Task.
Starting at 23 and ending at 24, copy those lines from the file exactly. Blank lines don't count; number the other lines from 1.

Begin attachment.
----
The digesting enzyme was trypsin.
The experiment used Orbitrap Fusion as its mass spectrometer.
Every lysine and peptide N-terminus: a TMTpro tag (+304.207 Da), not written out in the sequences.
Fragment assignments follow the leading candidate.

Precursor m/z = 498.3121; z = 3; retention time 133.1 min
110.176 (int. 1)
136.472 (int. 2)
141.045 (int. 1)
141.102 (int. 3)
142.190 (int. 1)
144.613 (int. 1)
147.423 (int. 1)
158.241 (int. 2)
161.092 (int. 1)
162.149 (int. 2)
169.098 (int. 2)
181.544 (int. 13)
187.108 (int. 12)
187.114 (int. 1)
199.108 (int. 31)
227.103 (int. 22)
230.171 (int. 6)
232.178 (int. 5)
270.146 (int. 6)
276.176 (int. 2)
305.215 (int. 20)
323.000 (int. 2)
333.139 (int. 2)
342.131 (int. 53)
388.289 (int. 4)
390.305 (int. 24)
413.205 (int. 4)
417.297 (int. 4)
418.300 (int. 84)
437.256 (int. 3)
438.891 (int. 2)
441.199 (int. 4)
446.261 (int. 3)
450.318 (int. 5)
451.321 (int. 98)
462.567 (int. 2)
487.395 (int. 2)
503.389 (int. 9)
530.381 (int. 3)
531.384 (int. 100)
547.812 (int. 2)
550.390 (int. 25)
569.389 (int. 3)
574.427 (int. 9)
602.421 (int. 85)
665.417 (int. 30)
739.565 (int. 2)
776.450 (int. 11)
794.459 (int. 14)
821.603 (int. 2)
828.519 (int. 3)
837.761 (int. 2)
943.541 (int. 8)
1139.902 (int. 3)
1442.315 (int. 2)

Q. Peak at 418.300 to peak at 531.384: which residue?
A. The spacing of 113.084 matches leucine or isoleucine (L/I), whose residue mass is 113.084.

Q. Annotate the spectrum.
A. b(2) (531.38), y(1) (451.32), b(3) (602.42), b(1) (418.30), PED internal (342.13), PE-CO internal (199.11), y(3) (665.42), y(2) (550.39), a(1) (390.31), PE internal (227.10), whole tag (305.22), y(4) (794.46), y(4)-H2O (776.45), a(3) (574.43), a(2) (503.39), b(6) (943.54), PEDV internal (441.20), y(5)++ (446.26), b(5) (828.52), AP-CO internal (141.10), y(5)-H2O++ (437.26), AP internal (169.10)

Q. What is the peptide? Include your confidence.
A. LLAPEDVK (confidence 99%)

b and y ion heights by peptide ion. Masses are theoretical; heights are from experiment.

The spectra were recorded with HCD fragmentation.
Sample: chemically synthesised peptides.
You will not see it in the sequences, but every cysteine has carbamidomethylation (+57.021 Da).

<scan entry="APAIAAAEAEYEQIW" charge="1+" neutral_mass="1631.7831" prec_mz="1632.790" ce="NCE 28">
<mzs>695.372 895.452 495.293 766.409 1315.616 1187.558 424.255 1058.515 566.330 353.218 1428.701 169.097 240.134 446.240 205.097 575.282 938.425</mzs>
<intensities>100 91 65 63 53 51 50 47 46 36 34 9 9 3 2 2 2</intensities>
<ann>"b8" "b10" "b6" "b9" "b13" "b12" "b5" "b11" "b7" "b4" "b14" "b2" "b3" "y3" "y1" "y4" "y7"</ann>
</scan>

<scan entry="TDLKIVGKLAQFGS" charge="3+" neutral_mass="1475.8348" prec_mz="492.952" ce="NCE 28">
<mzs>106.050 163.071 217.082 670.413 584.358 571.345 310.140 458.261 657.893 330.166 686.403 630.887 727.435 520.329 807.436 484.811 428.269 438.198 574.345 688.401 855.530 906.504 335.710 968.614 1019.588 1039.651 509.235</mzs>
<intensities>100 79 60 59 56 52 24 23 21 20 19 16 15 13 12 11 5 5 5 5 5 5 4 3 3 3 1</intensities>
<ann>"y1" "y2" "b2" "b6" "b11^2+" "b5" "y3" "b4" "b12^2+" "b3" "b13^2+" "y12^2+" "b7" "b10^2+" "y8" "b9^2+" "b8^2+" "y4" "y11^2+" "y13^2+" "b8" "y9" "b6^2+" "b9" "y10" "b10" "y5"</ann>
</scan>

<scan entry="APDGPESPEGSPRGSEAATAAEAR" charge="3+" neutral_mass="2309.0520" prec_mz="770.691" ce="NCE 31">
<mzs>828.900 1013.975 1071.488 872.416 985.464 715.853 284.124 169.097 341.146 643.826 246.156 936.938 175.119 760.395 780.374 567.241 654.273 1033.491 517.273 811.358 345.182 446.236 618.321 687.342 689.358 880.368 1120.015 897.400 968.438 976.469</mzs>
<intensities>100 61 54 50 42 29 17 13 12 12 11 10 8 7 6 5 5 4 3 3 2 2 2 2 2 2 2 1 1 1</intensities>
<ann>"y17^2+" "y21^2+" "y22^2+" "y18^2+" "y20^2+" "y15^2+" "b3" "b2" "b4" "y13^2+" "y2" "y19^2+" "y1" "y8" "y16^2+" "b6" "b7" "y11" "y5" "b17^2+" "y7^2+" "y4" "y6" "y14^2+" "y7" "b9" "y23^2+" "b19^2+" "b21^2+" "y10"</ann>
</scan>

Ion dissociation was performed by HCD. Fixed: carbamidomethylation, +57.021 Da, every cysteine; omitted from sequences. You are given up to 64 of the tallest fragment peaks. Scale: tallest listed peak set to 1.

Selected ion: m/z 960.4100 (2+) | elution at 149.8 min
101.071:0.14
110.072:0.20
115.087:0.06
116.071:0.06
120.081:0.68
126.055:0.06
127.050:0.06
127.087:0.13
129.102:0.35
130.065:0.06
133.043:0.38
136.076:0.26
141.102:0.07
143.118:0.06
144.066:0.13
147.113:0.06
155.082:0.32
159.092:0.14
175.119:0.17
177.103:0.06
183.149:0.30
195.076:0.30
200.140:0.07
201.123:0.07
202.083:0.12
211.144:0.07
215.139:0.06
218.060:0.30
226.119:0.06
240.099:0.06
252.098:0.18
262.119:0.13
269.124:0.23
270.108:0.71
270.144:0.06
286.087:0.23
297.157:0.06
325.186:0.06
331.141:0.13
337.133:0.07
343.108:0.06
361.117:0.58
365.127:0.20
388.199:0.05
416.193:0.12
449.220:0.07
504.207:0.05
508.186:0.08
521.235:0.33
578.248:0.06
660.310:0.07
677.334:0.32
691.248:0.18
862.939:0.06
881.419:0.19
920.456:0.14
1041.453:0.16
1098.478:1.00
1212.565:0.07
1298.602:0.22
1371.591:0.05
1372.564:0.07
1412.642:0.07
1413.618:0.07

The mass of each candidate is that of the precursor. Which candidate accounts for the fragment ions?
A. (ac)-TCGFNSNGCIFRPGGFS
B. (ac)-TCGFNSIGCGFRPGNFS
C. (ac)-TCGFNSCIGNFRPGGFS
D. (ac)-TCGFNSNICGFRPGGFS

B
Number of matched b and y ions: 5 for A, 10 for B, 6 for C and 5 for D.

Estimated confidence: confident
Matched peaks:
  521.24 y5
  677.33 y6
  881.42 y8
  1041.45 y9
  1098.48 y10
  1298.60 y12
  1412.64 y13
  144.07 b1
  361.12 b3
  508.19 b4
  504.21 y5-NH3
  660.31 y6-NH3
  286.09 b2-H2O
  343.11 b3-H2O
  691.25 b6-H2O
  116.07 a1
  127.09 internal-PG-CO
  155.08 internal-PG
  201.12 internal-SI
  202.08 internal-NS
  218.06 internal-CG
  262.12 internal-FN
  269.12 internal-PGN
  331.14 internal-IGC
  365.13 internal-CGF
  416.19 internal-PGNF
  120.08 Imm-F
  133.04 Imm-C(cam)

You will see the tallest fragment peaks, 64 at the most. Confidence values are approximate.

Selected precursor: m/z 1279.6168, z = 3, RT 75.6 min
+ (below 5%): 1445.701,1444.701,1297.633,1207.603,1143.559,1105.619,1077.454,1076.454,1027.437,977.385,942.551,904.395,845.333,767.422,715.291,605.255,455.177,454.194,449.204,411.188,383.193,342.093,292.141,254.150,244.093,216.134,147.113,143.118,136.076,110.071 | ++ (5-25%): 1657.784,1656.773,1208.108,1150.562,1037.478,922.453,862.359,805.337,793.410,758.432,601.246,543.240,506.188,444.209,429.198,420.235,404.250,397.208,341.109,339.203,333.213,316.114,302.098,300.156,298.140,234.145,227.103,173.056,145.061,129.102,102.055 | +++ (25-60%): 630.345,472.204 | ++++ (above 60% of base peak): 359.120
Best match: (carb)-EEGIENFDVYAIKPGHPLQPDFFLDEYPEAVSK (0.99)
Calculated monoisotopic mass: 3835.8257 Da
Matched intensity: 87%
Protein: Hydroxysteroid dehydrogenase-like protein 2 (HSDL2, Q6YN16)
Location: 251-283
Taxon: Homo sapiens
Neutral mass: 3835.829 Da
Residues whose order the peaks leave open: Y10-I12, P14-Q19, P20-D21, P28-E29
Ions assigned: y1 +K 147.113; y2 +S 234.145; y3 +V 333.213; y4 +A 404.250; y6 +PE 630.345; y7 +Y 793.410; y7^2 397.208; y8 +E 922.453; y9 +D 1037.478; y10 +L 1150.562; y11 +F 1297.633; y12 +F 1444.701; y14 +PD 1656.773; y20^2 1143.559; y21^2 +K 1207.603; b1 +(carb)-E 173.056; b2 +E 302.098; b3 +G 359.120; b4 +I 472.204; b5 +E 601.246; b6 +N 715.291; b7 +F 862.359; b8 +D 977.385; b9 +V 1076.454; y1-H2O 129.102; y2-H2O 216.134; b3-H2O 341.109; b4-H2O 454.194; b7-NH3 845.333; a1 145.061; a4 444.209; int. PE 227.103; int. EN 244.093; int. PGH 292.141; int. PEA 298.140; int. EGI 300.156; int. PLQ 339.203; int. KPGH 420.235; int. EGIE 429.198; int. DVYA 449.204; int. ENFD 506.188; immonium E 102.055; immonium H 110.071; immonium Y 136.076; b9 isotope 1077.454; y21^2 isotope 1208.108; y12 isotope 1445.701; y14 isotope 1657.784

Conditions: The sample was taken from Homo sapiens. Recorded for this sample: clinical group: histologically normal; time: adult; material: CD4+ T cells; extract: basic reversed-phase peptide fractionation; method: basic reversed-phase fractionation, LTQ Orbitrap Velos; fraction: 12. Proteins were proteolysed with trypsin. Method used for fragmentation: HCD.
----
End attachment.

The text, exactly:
232.178 (int. 5)
270.146 (int. 6)